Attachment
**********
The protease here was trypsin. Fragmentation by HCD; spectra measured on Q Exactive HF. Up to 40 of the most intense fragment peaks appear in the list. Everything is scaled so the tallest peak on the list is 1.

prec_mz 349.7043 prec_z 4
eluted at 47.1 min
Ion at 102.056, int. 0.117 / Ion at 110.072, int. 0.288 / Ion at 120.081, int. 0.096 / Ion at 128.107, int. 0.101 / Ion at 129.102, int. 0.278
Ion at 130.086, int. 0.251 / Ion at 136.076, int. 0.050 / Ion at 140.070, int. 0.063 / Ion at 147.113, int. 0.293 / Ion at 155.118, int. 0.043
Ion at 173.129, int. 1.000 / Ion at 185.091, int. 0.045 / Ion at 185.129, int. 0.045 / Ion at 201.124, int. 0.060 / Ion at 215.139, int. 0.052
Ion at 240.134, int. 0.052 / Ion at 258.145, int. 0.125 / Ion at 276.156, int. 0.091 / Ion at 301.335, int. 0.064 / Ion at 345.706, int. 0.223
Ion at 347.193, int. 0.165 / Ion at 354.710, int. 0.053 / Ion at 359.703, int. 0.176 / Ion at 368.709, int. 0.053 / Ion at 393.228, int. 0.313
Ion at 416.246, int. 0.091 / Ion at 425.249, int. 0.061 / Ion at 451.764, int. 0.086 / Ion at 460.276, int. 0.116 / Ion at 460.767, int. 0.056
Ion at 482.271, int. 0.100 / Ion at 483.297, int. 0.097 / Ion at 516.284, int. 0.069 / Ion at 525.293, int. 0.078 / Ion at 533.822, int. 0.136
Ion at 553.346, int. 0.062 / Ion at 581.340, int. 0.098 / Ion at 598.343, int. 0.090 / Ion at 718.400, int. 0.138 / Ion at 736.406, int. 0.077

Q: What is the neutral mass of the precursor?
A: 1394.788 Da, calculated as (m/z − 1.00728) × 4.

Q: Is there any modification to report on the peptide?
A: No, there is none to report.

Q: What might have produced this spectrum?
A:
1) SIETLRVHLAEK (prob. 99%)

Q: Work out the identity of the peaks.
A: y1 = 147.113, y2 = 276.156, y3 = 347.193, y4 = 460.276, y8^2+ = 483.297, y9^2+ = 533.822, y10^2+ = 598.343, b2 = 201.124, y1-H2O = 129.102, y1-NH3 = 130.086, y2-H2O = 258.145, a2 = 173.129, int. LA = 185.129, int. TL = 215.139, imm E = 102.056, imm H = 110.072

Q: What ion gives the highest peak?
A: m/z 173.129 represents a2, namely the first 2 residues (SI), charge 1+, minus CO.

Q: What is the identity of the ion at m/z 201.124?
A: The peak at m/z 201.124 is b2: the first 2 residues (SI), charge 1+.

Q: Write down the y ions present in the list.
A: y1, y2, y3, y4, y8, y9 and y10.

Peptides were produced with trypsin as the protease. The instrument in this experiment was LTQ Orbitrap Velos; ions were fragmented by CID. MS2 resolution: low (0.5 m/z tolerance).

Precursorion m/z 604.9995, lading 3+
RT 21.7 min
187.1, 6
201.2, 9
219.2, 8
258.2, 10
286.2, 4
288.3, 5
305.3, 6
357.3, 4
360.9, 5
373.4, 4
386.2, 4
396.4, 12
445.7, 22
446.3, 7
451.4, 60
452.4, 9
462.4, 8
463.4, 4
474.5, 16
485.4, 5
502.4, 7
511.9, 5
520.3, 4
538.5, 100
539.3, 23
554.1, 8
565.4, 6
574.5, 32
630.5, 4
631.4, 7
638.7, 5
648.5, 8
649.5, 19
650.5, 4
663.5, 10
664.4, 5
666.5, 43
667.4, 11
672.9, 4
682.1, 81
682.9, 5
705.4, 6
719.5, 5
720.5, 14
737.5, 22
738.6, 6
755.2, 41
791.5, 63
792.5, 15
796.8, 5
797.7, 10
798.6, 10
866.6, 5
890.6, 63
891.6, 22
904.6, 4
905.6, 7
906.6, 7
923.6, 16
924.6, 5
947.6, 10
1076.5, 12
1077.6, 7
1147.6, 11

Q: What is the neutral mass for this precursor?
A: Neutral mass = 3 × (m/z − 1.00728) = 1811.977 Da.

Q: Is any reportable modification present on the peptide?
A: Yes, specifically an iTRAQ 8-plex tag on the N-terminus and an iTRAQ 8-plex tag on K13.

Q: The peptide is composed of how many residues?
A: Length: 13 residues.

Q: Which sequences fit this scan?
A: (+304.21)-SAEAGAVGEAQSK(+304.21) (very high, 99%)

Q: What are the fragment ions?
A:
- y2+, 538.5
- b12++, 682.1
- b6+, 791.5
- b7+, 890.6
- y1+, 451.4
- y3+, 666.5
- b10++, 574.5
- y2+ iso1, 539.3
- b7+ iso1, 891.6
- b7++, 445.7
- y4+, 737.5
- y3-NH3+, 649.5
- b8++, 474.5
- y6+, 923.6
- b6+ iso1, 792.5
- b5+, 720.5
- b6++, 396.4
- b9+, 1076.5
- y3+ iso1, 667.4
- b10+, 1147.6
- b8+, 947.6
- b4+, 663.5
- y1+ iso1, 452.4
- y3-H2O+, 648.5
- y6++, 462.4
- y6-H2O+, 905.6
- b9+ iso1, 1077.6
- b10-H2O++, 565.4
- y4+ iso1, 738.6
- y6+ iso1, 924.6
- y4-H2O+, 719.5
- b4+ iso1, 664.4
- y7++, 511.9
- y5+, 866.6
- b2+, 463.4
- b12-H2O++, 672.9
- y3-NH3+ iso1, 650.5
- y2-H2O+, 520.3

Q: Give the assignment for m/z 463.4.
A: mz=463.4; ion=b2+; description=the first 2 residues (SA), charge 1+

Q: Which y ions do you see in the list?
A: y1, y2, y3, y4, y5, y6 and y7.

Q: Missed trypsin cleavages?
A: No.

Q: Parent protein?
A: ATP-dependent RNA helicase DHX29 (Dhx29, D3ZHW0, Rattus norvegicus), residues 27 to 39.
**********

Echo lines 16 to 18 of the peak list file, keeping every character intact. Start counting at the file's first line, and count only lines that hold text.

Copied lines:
Q: What might have produced this spectrum?
A:
1) SIETLRVHLAEK (prob. 99%)